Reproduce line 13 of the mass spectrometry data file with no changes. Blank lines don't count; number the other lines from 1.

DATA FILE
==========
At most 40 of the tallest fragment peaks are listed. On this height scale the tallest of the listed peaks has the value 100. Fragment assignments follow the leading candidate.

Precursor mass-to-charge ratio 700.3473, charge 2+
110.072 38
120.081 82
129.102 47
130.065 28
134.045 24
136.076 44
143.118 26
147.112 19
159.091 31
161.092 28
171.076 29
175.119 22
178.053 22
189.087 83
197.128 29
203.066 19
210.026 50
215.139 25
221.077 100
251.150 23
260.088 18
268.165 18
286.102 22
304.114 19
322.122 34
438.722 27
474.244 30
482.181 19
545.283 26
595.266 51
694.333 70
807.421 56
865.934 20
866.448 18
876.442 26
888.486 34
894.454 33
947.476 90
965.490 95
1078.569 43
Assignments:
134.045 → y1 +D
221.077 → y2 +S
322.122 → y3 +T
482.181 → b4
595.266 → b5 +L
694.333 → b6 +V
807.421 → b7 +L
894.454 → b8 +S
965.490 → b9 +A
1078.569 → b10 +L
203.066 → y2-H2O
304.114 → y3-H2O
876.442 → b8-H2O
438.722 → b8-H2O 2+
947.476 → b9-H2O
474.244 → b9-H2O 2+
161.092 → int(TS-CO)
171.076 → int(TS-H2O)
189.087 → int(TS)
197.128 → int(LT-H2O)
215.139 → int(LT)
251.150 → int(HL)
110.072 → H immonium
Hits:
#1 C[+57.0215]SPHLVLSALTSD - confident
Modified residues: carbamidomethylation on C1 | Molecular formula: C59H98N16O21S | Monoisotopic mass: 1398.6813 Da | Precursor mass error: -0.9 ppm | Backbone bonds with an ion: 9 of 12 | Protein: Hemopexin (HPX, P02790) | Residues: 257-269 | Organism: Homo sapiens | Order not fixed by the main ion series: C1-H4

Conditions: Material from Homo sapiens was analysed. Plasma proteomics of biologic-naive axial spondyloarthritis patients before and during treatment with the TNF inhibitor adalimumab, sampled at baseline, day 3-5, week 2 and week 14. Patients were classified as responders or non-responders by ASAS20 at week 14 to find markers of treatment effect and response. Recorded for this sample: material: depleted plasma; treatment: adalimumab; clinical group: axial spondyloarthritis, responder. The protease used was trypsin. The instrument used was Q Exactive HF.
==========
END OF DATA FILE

171.076 29